Stock market craziness in motion: The GameStop drama by numbers

Stock market craziness in motion: The GameStop drama by numbers
GameStop Corp. store in the Herald Square area of New York, U.S. Photographer: Gabriela Bhaskar/Bloomberg

Drunk on government stimulus cheques and easy money, US retail and institutional investors are driving the stock market into bubble territory. In the case of GameStop, though, an army of retail investors have thrown investment fundamentals to the wind to take on the Wall Street establishment.

First published in the Daily Maverick 168 weekly newspaper.

Since 11 January, a group of users on the WallStreetBets online forum, a subforum on discussion platform Reddit, have bid the price of shares for video game retailer GameStop to stratospheric levels.

They did so knowing Wall Street institutions were working in the opposite direction, betting the company would fail.

It has become a David-and-Goliath battle pitting established hedge fund managers and institutional investors against an army of amateur day traders in a battle they simply did not see coming. As members of the group hyped up the share and posts went viral, they created a momentum that fed on itself. The Reddit group now numbers about 2.2 million people.

This type of activity may have started with GameStop, an old-school video game retailer listed on the New York Stock Exchange, but it won’t end there. The gamers are also dabbling in Blackberry and AMC shares and others will surely grab their attention.

The common thread is that the companies are struggling. And GameStop, although it’s one of the largest video game retailers in the world, has struggled to remain relevant in the age of online sales. As was the case with local music and electronic store Musica, the advent of Covid-19 has hastened its descent by pushing people online and out of shopping centres.

Thus GameStop became a target for short-sellers who bet it would not survive and its share price would continue its downward trend. The share price bears this out. The company listed in 2002 and peaked at $62.11 in 2007. From there the share declined, falling by 96% to reach $2.50 in April 2020.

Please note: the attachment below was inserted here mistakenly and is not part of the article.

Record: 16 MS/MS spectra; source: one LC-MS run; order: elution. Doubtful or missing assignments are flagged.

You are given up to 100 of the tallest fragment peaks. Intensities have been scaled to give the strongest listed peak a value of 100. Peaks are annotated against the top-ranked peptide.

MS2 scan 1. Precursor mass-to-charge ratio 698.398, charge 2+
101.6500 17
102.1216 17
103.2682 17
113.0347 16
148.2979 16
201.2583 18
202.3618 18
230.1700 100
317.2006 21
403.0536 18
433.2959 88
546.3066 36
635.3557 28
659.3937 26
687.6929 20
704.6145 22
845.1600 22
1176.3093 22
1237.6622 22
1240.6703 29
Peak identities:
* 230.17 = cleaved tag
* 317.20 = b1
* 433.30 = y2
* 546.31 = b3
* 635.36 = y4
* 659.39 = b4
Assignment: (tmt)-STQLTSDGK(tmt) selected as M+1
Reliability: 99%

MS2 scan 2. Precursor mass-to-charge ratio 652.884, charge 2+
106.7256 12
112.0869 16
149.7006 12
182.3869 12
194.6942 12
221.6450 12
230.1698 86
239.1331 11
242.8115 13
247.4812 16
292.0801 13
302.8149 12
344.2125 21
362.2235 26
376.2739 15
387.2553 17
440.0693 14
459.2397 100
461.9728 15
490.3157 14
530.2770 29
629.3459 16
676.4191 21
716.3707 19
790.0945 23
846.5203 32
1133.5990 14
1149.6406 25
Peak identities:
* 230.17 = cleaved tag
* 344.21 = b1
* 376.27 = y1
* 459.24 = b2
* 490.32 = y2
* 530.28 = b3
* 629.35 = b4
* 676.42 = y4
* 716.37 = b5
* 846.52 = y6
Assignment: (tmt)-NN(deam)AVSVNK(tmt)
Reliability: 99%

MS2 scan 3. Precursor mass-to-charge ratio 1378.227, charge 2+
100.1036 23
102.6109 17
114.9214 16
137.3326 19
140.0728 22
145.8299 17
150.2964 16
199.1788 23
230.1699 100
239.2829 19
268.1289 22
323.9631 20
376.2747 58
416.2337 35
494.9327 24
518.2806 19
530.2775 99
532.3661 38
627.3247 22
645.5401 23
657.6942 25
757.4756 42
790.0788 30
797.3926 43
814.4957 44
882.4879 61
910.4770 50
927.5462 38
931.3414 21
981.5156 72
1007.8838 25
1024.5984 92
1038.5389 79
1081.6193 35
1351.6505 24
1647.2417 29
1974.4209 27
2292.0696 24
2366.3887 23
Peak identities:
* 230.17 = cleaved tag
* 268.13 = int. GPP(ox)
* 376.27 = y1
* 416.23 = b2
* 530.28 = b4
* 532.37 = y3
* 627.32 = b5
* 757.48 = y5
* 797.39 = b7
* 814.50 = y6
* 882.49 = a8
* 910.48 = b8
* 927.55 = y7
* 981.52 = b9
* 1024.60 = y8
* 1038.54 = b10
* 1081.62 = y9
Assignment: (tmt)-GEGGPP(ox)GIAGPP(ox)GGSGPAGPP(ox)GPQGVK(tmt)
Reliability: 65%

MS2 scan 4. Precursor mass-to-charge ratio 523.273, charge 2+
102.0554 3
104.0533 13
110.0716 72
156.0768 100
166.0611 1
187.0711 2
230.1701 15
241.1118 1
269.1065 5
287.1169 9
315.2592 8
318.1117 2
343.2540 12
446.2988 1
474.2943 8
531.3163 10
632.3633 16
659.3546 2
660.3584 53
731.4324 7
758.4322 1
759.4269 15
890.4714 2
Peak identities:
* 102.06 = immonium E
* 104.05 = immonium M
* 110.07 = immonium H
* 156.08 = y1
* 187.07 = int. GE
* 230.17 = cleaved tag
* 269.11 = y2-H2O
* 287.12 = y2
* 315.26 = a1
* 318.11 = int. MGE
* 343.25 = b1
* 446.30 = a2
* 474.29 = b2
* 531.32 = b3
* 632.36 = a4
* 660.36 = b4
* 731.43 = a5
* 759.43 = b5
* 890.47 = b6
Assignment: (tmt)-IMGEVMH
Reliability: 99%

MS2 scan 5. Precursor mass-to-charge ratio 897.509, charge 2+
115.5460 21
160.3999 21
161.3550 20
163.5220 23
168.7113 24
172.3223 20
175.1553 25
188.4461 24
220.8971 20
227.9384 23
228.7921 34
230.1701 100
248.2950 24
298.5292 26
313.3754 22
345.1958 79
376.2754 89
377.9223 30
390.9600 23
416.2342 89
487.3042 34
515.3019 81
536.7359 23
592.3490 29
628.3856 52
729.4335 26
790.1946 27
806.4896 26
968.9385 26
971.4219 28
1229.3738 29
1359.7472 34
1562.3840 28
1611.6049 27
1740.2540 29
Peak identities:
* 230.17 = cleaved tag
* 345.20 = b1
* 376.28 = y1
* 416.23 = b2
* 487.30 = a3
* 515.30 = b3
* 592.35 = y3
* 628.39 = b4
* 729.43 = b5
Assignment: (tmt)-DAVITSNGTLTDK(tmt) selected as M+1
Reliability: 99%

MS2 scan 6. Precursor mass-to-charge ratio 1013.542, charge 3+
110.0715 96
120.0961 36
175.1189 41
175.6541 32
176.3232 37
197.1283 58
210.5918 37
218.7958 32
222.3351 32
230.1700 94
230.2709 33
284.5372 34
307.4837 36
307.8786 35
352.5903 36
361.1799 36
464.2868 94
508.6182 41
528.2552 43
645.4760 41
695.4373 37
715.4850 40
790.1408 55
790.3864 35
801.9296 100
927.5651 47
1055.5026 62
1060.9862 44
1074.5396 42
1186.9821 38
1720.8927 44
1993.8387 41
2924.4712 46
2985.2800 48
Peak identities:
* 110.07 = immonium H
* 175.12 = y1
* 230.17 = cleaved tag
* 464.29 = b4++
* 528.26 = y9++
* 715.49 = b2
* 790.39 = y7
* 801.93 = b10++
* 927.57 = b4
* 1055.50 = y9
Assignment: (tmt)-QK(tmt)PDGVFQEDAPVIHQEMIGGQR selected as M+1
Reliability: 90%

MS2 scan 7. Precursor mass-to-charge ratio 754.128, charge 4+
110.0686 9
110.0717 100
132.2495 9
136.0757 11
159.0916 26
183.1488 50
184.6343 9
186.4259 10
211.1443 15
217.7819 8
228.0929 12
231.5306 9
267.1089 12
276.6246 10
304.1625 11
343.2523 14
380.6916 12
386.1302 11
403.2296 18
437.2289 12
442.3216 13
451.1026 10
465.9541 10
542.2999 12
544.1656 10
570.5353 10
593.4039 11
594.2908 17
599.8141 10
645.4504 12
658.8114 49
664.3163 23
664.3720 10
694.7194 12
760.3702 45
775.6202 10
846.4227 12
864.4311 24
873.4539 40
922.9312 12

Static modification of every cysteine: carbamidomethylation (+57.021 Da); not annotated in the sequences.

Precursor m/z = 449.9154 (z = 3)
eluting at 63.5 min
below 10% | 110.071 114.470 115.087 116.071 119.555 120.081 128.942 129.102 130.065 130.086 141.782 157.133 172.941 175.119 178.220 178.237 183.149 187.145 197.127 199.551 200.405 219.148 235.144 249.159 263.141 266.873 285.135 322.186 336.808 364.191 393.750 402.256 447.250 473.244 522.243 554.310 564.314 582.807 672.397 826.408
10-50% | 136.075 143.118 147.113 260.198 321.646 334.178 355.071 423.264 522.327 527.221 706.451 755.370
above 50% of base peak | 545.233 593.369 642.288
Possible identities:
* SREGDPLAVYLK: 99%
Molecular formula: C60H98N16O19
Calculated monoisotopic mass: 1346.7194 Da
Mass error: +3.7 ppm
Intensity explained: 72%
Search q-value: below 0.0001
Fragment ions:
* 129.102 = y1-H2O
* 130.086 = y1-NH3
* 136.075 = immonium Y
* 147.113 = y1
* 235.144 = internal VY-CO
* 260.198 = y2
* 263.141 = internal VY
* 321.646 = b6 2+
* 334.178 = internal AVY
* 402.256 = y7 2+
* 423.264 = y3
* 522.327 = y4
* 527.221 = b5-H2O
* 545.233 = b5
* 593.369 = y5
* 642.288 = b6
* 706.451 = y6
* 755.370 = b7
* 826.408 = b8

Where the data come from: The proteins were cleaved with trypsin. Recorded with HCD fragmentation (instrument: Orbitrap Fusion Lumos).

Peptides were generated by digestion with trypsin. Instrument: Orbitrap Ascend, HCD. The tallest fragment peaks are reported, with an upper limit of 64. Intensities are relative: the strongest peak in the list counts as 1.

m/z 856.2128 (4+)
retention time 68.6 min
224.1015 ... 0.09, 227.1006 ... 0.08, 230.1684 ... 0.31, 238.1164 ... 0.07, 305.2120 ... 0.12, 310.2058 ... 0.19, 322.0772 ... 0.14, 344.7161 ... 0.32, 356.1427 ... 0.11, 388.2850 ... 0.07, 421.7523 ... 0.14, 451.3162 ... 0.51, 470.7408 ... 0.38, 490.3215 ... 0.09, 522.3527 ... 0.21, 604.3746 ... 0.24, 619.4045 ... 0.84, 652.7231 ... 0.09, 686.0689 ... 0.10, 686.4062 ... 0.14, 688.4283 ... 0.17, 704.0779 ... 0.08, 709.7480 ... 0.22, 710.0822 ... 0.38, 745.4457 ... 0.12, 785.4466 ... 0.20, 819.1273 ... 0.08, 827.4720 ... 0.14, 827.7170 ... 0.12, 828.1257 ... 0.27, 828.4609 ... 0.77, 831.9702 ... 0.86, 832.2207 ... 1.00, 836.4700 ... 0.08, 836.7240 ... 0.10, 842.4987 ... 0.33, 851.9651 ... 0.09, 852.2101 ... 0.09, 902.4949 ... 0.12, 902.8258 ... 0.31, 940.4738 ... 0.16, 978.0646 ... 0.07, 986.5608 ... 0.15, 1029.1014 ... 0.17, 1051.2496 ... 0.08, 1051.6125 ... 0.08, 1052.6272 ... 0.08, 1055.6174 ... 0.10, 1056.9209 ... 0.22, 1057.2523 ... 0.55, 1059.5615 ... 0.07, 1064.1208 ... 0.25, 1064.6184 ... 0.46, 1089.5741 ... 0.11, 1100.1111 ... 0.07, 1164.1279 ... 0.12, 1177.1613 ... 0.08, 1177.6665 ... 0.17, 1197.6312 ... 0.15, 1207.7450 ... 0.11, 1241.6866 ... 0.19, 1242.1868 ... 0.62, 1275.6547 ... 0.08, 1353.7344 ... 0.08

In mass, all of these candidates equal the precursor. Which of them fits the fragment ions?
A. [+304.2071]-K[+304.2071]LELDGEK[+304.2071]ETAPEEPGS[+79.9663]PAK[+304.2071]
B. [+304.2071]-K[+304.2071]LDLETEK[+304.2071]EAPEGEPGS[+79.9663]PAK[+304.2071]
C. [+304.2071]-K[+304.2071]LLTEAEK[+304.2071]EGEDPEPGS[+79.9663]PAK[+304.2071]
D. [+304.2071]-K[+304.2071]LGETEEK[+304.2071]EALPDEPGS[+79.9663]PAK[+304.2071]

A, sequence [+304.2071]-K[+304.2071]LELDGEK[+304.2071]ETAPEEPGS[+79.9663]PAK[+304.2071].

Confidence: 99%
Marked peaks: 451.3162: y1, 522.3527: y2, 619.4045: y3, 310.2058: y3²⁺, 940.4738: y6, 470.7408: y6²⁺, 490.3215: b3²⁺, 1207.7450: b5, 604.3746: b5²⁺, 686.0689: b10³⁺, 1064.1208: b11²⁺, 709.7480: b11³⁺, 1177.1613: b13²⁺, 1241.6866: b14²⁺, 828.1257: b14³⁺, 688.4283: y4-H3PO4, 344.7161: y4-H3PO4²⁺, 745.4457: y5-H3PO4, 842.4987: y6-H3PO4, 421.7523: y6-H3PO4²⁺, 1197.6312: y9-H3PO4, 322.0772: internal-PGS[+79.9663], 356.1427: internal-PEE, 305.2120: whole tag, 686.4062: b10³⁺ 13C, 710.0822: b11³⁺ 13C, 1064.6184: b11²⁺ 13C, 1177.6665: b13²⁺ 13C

Trying for turnaround

Still, a few investors believed the firm could implement a digital strategy and turn its fortunes around. Or, more cynically, they believed they could buy GameStop shares, hype its turnaround prospects to the moon and reap a huge profit by doing so.

Ryan Cohen, a former CEO of Chewy, the online US pet-food retailer, started buying GameStop shares in August 2020. His investment company built an initial 13% holding in the company and earlier this year Cohen and two former Chewy colleagues were appointed to the GameStop board.

This was the signal for the games to begin, says Terence Craig, CIO of Element Investment Managers. Cohen’s appointment as a GameStop director and champion of a turnaround, combined with the very high volume of short sales, came to the attention of retail traders.

Many of these traders use the RobinHood trading app on their phones. “An online share discussion forum on Reddit helped co-ordinate a retail trader ‘flash mob’ to short squeeze the (institutional) short sellers of GameStop,” says Craig. Retail traders bought “massive volumes of GameStop shares and call options (leveraged returns from betting that the share price will rise). The buying volumes caused GameStop’s share price to spike higher and higher, squeezing short-sellers into becoming buyers of the shares themselves, at higher and higher prices to limit their losses, thereby adding to the buying volumes.”

How does short-selling work?

Typically investors believe the company they have invested in will perform well and the share price will rise enough to cover the cost of their investment and make a profit. Short sellers do the opposite. Their research indicates a company is not doing well and its share price is headed south. They “borrow” shares from a long-term holder such as a pension fund, for a small fee, and sell them. They wait for the price to fall, and buy the shares back at the lower price.